As Theresa May prepares for more Brexit talks, the papers vary in their assessments of the state of negotiations.
The Times is positive, focusing on the suggestion by a senior Brussels official that agreement between the UK and the EU on the so-called "separation issues" is "90% there".
That is disputed by the Daily Telegraph, which says Brexit is "in doubt" as Mrs May is "yet to find an answer to the Irish border question".
The Daily Mail agrees, arguing that hopes of a breakthrough are in "jeopardy" as key differences remain "particularly over the Irish border".
For the Sun, the day is a "pivotal moment" in the Brexit negotiations. It says the prime minister must "stick up for her country" and calls on her to "assume a no-deal outcome" if EU chiefs "continue playing hardball."
The Daily Express is equally bullish - arguing it is time for Mrs May to "firmly put the president of the European Commission in his place".
'Exposed as a sham'
New research showing an increase over the past four years in the number of people living in relative poverty is assessed by the Daily Mirror and the Guardian.
With the headline, "Words Are Cheap", the Mirror says the rise has "exposed as a sham" the pledge to tackle burning injustices made last year by Mrs May.
The Guardian says the figures reveal the first sustained increases in child and pensioner poverty for 20 years "laying bare the challenge to families trying to keep up with the cost of living in Britain." Ministers say more than 500,000 people have moved out of absolute poverty since 2010.
The government's suspension of a foreign aid project after a BBC investigation found that some of the money was diverted to extremists is featured on the front page of the Daily Mail.
The paper says Monday's Panorama will raise "grave concerns" about the scheme, which involved funds being used to set up a civilian police force in Syria.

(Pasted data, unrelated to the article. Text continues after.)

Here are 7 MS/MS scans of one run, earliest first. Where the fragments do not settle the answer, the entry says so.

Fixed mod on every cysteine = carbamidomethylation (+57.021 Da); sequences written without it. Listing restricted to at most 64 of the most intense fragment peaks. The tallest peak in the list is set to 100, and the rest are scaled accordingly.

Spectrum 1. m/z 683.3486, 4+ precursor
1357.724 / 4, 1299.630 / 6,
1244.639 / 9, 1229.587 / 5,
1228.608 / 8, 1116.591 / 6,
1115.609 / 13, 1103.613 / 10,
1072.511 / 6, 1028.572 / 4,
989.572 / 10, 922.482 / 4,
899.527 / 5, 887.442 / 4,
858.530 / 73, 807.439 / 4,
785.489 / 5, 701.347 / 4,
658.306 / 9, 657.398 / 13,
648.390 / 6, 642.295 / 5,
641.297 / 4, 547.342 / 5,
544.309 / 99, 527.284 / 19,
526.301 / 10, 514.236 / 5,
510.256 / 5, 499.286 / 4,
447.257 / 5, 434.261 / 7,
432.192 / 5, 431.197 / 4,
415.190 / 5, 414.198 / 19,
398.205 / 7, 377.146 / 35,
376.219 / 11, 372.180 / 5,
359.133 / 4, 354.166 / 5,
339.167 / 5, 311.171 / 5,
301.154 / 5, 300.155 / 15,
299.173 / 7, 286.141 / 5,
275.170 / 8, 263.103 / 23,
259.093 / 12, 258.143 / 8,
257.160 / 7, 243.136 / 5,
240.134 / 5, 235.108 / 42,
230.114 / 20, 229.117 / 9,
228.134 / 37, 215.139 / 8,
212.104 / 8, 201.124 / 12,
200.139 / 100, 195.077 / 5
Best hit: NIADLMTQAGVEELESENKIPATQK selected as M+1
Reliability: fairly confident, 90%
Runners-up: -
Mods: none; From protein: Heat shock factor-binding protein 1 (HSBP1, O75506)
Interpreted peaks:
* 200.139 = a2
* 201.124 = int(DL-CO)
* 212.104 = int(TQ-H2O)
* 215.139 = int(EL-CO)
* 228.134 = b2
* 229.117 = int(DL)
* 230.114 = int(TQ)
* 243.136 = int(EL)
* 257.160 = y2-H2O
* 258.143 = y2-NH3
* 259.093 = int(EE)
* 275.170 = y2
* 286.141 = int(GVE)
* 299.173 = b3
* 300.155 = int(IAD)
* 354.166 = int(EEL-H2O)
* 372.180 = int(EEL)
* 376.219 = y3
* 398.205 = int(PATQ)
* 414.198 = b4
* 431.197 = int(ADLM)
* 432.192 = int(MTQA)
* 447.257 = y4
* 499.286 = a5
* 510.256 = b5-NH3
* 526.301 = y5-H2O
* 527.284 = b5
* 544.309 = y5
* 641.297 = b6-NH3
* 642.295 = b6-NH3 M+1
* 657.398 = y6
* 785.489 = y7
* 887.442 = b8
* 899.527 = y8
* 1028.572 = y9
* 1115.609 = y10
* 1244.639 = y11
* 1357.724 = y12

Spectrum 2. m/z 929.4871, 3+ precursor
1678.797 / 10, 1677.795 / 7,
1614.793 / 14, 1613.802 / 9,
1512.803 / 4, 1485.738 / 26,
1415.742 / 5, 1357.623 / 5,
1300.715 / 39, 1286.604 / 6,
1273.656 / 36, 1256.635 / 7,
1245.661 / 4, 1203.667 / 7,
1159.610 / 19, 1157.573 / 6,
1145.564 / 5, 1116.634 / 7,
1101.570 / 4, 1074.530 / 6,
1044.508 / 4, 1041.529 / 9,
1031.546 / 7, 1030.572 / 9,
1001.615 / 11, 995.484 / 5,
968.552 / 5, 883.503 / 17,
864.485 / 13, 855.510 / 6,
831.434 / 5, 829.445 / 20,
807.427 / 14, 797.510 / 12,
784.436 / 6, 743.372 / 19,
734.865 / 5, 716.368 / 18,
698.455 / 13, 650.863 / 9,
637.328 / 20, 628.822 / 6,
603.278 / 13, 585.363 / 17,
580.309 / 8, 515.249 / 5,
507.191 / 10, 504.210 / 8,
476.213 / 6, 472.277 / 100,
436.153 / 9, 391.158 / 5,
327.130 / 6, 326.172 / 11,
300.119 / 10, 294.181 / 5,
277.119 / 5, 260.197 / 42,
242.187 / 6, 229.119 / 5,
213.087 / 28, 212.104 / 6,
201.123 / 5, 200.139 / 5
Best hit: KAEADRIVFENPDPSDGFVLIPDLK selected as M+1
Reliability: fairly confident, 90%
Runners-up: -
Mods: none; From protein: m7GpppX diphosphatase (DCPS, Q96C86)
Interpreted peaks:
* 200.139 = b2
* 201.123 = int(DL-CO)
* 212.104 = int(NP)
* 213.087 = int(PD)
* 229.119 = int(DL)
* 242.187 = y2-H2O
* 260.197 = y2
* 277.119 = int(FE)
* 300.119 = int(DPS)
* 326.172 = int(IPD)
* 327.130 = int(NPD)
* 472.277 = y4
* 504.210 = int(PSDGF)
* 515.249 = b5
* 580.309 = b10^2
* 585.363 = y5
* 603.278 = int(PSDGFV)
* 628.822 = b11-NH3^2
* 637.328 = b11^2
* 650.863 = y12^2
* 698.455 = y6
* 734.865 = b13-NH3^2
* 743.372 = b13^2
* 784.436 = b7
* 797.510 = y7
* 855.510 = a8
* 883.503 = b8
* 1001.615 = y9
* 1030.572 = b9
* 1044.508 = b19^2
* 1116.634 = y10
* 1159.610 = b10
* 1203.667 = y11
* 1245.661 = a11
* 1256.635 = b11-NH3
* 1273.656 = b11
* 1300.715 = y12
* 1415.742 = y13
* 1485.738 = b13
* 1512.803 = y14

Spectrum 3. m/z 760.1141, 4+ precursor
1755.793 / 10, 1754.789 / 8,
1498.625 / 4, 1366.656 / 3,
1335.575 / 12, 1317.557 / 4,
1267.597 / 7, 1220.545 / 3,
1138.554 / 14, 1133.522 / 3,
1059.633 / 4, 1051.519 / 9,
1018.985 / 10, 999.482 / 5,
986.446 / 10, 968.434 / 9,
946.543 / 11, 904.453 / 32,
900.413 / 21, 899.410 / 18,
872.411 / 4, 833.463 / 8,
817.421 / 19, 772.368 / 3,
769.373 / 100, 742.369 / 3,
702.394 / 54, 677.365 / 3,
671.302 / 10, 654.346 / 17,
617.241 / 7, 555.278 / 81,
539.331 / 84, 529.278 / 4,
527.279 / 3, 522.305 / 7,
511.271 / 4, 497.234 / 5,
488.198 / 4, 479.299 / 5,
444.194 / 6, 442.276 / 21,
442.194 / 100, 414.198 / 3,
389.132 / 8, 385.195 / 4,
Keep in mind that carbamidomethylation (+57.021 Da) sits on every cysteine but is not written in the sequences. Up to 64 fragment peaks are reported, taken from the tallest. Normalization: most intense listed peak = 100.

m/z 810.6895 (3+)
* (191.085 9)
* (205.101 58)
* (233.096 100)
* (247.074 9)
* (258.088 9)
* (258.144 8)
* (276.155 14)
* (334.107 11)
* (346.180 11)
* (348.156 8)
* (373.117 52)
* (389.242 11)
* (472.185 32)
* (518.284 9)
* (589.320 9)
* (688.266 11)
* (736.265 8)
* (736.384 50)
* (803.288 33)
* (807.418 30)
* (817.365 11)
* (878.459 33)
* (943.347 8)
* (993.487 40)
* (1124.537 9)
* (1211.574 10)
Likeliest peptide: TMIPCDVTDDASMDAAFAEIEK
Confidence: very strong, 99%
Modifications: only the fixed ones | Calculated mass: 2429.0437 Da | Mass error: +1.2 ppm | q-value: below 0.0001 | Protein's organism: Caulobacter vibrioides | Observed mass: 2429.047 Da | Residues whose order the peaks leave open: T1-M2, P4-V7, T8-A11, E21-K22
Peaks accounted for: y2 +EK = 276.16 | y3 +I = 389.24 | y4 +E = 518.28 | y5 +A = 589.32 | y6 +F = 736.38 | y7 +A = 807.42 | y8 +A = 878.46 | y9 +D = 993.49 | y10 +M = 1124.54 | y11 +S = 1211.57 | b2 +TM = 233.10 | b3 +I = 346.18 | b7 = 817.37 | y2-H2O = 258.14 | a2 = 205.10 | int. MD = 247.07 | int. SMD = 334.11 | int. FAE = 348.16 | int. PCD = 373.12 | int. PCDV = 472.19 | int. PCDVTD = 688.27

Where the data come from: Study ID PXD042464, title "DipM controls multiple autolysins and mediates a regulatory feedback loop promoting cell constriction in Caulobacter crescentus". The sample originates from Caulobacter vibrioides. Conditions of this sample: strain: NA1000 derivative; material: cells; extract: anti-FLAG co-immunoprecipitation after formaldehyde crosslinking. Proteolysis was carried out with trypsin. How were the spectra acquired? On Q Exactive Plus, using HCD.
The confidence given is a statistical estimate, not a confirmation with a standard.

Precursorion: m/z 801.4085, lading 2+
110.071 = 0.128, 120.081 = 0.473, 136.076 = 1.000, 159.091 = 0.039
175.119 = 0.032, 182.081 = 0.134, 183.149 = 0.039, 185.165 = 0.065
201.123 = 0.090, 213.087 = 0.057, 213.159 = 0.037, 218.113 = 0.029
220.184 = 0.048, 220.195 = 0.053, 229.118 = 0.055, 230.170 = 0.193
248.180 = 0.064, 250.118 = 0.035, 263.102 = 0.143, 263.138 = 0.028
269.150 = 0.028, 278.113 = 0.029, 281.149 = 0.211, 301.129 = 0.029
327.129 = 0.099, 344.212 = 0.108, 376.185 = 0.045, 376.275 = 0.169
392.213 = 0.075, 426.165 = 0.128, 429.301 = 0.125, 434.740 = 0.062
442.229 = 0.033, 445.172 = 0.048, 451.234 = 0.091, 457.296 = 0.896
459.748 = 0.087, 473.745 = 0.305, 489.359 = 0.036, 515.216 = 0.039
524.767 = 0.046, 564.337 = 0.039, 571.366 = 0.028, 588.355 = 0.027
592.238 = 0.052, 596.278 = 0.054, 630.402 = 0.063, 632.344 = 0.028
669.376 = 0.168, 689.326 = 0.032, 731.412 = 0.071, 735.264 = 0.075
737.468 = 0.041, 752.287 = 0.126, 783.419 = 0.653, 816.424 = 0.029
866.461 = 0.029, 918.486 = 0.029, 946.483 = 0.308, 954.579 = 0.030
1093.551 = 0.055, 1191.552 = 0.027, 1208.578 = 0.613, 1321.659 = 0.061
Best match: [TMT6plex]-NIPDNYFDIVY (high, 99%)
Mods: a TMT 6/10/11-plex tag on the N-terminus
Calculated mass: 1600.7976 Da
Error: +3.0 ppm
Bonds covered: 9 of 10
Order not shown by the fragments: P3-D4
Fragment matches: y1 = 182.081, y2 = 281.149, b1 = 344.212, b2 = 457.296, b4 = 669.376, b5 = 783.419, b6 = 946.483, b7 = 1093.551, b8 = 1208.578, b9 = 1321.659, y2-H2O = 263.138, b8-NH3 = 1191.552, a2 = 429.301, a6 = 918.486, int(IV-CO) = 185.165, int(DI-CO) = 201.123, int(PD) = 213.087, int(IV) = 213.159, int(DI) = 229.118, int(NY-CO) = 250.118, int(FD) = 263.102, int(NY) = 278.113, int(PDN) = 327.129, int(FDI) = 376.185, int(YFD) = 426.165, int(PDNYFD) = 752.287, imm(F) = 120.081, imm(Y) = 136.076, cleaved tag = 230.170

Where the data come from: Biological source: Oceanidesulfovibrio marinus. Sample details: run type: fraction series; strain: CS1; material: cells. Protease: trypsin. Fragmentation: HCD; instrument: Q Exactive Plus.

The Times claims to have seen leaked documents revealing that the contractor responsible for running the scheme has been billing taxpayers up to £850 a day to employ western staff "even though they are unable to set foot in Syria for security reasons".
The papers are divided on the resignations of all four social mobility commissioners, including the former Labour cabinet minister, Alan Milburn.
For the Times, it is "no wonder" the commissioners have quit, as Theresa May "has failed to help struggling voters."
The Daily Telegraph is not so sure, arguing "it seems a bit much" to expect Mrs May to have achieved national fairness in just 17 months.
But the Daily Mail is unequivocal. Accusing Mr Milburn of "entirely hollow" attacks on ministers, it argues it's "good riddance to this flouncing quangocrat".
The editor of Prospect magazine, Tom Clark, believes Mr Milburn is disinclined to work with the government as he is "understandably fed up with the chaotic and nationalistic turn it has taken."
The editor of the Spectator, Fraser Nelson, is also critical, accusing Number 10 of being "guilty of losing interest in this hugely important agenda."
Tea shop 'rivalry'
A warning that half of all refuges in England could be forced to close if the government's proposed changes to supported housing funding go ahead is highlighted by Buzzfeed.
One former victim of domestic abuse has told the website that "more women will die" if up to 600 beds across the country are lost.
The government has told the website it is taking action to ensure that no victim is turned away from the support they need.
Finally, many of the papers report that a tea shop owner in Norfolk faces a £20,000 fine if she is caught staring at a rival cafe.
The Times says the community protection notice was imposed on Kerry Radley by Broadland District Council, after officials were satisfied she was responsible for persistent and unreasonable conduct.
The Daily Mail says she denies any wrongdoing and is appealing against the order.
Miss Radley has told the Daily Express the restrictions are "bonkers" and "ridiculous."